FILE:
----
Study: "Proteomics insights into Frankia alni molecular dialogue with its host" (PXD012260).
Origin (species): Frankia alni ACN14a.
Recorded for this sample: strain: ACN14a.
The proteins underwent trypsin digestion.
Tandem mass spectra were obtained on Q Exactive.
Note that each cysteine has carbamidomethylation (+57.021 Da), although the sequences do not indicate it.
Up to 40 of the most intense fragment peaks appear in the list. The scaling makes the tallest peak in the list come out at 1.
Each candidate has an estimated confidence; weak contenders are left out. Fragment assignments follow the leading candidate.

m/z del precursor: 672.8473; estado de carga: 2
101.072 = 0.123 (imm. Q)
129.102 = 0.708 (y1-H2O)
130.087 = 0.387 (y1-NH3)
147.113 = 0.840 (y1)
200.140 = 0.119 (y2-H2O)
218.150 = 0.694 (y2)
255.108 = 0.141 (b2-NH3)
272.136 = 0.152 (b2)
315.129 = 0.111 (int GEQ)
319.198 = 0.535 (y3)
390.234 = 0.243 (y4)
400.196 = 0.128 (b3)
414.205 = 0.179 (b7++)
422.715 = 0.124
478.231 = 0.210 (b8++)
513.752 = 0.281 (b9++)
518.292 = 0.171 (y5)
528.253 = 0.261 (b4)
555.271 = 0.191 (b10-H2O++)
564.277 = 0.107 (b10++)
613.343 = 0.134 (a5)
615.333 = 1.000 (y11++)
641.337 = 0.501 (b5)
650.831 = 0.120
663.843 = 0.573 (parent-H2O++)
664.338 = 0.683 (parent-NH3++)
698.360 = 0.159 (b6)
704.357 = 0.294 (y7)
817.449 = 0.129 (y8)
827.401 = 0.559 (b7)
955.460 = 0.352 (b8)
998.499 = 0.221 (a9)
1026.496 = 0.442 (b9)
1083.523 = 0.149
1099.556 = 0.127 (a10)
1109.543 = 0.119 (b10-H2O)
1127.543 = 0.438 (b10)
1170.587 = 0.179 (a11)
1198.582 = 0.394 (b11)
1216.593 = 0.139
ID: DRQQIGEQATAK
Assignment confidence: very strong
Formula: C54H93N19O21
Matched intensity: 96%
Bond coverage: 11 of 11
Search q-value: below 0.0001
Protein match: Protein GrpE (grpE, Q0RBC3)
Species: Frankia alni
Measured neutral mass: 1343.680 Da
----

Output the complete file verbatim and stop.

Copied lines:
Study: "Proteomics insights into Frankia alni molecular dialogue with its host" (PXD012260).
Origin (species): Frankia alni ACN14a.
Recorded for this sample: strain: ACN14a.
The proteins underwent trypsin digestion.
Tandem mass spectra were obtained on Q Exactive.
Note that each cysteine has carbamidomethylation (+57.021 Da), although the sequences do not indicate it.
Up to 40 of the most intense fragment peaks appear in the list. The scaling makes the tallest peak in the list come out at 1.
Each candidate has an estimated confidence; weak contenders are left out. Fragment assignments follow the leading candidate.

m/z del precursor: 672.8473; estado de carga: 2
101.072 = 0.123 (imm. Q)
129.102 = 0.708 (y1-H2O)
130.087 = 0.387 (y1-NH3)
147.113 = 0.840 (y1)
200.140 = 0.119 (y2-H2O)
218.150 = 0.694 (y2)
255.108 = 0.141 (b2-NH3)
272.136 = 0.152 (b2)
315.129 = 0.111 (int GEQ)
319.198 = 0.535 (y3)
390.234 = 0.243 (y4)
400.196 = 0.128 (b3)
414.205 = 0.179 (b7++)
422.715 = 0.124
478.231 = 0.210 (b8++)
513.752 = 0.281 (b9++)
518.292 = 0.171 (y5)
528.253 = 0.261 (b4)
555.271 = 0.191 (b10-H2O++)
564.277 = 0.107 (b10++)
613.343 = 0.134 (a5)
615.333 = 1.000 (y11++)
641.337 = 0.501 (b5)
650.831 = 0.120
663.843 = 0.573 (parent-H2O++)
664.338 = 0.683 (parent-NH3++)
698.360 = 0.159 (b6)
704.357 = 0.294 (y7)
817.449 = 0.129 (y8)
827.401 = 0.559 (b7)
955.460 = 0.352 (b8)
998.499 = 0.221 (a9)
1026.496 = 0.442 (b9)
1083.523 = 0.149
1099.556 = 0.127 (a10)
1109.543 = 0.119 (b10-H2O)
1127.543 = 0.438 (b10)
1170.587 = 0.179 (a11)
1198.582 = 0.394 (b11)
1216.593 = 0.139
ID: DRQQIGEQATAK
Assignment confidence: very strong
Formula: C54H93N19O21
Matched intensity: 96%
Bond coverage: 11 of 11
Search q-value: below 0.0001
Protein match: Protein GrpE (grpE, Q0RBC3)
Species: Frankia alni
Measured neutral mass: 1343.680 Da